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investing an additional amount into the education system, for example, the money comes from? >> a more fair tax system in new york state. right now, the 1% and the big corporations are the ones getting away with it. "times-union" had a great story about where our tax revenue has vanished. a lot of it is from the biggest companies in new york city. >> a higher personal income tax? >> no, i am focused on the corporations. , before you respond, earlier in your campaign, you put the plan to reduce the local cost of medicaid, and unfunded , and that would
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certainly relief a burden that local governments aren't getting a lot of revenue for, but is not really federal issue. federaltually is a issue because federal law permits a state to impose the burden partially on the localities. i researched this and i realize that we are one of the only state in the country to does this. we can fix nelson rockefeller's 50-year-old mistake. we can fix it by amending federal law and i've proposed is that. -- i propose just that. >> you would be just one member of a whole host of a conference. how would you convince folks to do that? >> if you look at the local burden on medicaid in the whole country, $9 billion is spent by local government in the whole country. $7.5 billion is spent by local governments in new york state.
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when people say that there taxes are higher here, that is one of the reasons. ms. teachout's approach is wrongheaded. she doesn't know what she is talking about when it comes to property taxes, maybe because she just moved into the district and has not paid property taxes. thebottom line is that circuit breaker that she has supported this not hold the line on local spending. the localities, the town or village, a school district can override the tax cap. if they want. >> it is a high burden in terms of their ability to override that cap. >>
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ms. benjamin: it is a halliburton, you would agree, in terms of their ability to override? ms. teachout: because property taxes are too high. not only does she want to raise the property taxes, she wants entergy texas on heating oil, propane, diesel, electricity. ms. benjamin: before ms. teachout response, i want to ask, going hand-in-hand with medicaid, would you advocate reduced services to medicaid? because new york has been called the cadillac of medicaid. ms. teachout: new york needs to reform it is only when they are responsible in albany will they do it. ms. teachout reports that thing that when i was in albany, property taxes went up 43%. when i was in albany, the sun rose and used them suddenly west and i was no more responsible for that the property tax. ms. teachout: i want to address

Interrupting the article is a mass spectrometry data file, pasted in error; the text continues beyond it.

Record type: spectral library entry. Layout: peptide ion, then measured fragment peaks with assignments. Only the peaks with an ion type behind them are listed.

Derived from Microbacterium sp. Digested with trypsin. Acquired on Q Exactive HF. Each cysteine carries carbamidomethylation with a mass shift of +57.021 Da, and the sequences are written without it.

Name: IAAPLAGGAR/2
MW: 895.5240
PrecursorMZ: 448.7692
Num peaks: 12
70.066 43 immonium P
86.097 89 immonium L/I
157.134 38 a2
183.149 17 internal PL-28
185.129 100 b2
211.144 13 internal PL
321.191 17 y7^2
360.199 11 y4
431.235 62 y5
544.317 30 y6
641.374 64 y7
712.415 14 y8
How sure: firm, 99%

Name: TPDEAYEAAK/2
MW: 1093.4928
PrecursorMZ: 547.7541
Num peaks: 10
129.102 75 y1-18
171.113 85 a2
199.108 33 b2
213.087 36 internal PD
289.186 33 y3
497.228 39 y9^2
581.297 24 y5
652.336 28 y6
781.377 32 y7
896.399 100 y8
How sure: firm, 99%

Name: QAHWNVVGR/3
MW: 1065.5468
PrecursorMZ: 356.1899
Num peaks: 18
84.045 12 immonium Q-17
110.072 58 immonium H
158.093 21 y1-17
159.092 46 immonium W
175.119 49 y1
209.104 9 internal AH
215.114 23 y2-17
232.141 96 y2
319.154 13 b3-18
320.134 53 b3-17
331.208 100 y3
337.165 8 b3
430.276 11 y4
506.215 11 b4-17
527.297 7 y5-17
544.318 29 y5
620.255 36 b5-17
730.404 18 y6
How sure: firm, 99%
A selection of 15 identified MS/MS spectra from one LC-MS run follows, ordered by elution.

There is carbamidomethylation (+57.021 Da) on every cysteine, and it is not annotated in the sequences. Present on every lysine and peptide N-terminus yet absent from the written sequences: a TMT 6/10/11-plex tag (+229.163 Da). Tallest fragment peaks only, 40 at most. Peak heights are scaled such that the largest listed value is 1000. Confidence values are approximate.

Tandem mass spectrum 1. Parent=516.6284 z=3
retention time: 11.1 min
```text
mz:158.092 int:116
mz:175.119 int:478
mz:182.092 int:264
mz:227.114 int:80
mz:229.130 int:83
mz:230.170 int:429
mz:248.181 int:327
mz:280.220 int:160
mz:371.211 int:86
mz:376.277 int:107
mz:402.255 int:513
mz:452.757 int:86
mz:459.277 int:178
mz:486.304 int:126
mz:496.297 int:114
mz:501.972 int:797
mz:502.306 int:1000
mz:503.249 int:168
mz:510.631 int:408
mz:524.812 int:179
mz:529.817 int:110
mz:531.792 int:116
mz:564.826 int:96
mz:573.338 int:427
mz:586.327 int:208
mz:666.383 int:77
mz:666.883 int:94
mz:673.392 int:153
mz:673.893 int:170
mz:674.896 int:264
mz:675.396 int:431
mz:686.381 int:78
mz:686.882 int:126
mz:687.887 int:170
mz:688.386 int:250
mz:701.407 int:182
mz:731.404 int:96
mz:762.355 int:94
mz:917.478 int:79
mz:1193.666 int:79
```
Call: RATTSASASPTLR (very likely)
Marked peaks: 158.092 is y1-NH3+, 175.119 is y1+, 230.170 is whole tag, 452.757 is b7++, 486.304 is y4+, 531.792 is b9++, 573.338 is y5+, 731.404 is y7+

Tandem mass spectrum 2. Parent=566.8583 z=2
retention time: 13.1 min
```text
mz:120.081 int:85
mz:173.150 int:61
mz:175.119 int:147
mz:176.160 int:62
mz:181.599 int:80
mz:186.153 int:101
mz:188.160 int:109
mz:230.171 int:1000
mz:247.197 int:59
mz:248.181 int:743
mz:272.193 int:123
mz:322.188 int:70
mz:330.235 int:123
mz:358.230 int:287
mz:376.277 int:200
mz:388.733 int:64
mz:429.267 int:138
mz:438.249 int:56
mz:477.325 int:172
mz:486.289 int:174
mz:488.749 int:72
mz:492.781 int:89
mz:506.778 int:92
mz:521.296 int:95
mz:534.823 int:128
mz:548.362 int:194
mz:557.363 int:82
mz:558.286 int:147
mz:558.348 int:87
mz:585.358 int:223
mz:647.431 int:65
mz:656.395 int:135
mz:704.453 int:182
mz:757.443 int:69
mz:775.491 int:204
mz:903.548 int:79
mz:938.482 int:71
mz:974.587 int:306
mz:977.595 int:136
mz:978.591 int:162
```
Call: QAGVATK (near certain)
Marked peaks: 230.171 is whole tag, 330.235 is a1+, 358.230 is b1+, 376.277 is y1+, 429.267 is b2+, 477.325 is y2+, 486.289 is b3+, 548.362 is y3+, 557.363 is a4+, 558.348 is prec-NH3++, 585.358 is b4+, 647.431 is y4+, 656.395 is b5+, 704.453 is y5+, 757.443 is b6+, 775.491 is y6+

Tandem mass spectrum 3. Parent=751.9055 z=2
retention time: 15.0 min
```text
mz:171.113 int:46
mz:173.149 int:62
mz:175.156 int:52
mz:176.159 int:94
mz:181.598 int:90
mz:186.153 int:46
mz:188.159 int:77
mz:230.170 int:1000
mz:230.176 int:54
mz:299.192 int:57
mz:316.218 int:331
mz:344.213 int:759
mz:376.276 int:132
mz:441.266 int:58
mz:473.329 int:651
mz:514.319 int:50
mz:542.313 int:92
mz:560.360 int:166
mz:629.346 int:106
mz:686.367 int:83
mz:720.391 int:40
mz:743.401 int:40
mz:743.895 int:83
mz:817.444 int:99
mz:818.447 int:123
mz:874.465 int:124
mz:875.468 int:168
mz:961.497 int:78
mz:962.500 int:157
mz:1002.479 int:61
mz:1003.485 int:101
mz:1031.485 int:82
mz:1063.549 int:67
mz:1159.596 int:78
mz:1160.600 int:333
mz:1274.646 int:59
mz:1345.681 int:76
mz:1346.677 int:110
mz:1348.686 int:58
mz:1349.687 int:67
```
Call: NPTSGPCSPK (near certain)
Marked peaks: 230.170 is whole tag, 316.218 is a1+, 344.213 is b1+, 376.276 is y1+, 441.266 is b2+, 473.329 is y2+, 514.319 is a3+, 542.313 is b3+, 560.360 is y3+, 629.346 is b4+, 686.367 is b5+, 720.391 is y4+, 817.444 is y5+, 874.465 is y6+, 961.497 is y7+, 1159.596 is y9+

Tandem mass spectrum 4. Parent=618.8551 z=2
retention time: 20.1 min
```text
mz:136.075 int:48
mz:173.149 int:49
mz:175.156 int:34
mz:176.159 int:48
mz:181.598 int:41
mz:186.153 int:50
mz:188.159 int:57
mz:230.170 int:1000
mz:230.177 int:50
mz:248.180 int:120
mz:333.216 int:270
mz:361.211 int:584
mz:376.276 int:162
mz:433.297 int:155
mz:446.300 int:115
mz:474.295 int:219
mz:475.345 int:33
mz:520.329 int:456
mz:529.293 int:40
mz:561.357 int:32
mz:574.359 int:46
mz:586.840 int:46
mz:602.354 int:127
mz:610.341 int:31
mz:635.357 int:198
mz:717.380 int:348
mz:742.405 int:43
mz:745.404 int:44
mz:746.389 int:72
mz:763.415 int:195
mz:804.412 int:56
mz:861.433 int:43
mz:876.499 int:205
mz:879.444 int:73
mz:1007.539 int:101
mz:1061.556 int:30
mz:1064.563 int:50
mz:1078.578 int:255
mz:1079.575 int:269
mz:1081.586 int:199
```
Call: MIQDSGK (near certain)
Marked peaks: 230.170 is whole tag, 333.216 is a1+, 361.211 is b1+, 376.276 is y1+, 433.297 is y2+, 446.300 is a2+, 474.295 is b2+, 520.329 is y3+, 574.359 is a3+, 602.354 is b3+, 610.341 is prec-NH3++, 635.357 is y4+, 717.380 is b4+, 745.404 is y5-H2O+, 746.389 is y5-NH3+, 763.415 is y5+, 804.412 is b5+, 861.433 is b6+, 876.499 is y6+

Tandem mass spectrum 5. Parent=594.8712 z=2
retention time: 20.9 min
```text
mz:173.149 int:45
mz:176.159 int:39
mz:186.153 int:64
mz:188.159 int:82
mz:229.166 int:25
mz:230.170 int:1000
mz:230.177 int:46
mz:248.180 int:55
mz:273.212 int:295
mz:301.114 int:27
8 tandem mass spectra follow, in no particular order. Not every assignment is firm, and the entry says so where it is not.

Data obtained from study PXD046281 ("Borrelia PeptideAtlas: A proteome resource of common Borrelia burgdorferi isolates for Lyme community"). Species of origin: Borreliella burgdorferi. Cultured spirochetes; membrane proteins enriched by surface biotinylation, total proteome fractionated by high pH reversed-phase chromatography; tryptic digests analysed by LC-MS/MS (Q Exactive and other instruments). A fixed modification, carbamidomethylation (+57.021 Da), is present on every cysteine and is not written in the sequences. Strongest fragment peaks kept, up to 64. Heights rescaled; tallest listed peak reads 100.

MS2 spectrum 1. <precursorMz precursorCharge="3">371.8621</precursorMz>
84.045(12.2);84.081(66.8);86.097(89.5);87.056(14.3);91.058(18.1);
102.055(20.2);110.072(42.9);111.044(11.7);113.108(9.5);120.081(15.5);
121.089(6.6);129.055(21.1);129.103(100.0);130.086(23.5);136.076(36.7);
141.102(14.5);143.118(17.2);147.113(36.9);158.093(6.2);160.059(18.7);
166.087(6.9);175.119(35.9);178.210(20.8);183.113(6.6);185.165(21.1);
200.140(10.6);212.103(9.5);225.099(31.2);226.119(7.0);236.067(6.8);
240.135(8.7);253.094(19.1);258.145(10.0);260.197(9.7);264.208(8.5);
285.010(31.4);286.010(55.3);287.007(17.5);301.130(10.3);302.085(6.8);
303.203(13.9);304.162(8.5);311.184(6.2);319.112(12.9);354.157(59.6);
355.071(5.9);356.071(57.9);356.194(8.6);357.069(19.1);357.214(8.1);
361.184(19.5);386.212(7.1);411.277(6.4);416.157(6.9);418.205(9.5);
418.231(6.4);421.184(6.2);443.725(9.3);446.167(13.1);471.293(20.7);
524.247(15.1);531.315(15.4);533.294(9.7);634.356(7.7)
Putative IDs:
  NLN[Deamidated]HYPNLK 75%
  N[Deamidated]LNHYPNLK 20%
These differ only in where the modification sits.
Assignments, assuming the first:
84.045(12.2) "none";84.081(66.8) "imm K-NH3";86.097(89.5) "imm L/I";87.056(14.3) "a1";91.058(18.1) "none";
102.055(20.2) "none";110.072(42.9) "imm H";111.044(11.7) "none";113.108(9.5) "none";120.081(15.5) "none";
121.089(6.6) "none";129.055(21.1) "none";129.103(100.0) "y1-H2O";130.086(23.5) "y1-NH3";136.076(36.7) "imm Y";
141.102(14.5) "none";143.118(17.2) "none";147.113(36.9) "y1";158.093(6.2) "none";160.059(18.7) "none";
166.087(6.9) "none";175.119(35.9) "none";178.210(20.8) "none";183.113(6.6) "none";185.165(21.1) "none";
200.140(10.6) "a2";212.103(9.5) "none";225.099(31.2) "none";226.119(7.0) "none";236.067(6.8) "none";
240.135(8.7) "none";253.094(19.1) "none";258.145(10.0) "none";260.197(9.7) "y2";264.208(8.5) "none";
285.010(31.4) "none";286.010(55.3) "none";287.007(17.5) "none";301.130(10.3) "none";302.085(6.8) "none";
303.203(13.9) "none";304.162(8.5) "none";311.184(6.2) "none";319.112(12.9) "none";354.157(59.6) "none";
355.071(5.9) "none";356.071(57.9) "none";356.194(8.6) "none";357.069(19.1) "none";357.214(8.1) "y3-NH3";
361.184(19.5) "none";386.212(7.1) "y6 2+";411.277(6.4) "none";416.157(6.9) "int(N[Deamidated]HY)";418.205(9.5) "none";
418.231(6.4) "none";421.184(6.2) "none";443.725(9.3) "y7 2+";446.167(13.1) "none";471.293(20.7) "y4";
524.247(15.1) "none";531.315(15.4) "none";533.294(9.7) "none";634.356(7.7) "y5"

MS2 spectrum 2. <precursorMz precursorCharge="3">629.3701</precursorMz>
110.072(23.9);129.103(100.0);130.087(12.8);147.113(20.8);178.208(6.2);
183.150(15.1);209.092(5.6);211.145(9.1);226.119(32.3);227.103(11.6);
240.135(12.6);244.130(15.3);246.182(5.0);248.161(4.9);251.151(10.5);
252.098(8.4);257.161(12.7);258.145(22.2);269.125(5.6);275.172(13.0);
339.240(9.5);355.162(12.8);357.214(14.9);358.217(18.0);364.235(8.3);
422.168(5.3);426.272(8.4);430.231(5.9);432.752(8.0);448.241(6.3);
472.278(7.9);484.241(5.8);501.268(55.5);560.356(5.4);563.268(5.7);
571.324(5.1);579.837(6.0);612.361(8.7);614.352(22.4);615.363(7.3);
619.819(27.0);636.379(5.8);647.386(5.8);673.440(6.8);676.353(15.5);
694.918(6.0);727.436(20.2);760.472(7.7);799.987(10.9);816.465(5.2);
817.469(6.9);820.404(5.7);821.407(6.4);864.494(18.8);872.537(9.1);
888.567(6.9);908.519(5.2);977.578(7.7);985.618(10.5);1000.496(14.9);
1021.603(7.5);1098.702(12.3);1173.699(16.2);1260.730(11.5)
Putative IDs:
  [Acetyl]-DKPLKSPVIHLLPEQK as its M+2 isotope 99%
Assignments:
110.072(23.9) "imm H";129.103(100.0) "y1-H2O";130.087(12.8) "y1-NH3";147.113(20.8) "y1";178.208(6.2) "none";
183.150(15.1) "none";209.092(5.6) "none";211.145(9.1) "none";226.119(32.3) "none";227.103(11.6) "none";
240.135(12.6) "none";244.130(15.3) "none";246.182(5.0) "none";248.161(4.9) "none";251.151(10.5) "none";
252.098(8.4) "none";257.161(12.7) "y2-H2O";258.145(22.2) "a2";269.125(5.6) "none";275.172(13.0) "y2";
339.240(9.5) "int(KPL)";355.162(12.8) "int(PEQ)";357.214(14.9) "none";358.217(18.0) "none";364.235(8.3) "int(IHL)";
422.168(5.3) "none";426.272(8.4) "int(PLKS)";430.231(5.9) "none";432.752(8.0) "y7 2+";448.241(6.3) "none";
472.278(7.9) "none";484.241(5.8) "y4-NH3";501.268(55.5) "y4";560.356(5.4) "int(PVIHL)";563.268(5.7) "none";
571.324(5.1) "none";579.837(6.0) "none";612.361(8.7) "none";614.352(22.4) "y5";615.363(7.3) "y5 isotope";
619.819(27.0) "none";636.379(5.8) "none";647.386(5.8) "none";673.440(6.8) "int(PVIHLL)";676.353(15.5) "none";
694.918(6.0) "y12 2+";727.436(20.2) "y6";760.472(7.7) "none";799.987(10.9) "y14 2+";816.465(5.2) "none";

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a few different things. first of all, briefly, i do not support an energy tax or carbon tax as john has said. i agree with him on medicaid, we have a problem in new york, people have been talking about this for decades. picking on the reimbursement issue. unlike john, i feel strongly about expanding medicare to include for instance dental care, something i care passionately about, and protecting social security. i hope that we get to that later because there is a real difference on social security. ms. benjamin: we're going to try. do you want to respond to the property tax issue? that mr. faso brought up? ms. teachout: oh, my husband and i have paid property taxes. we live in dutchess county. mr. reisman: question for mr. faso, petersburg has been the form of hearings including lengthy discussions about when the state and federal agencies discovered the problem and when they responded. the big question remains, what happens next and what resources will be available if they develop health problems related to contamination.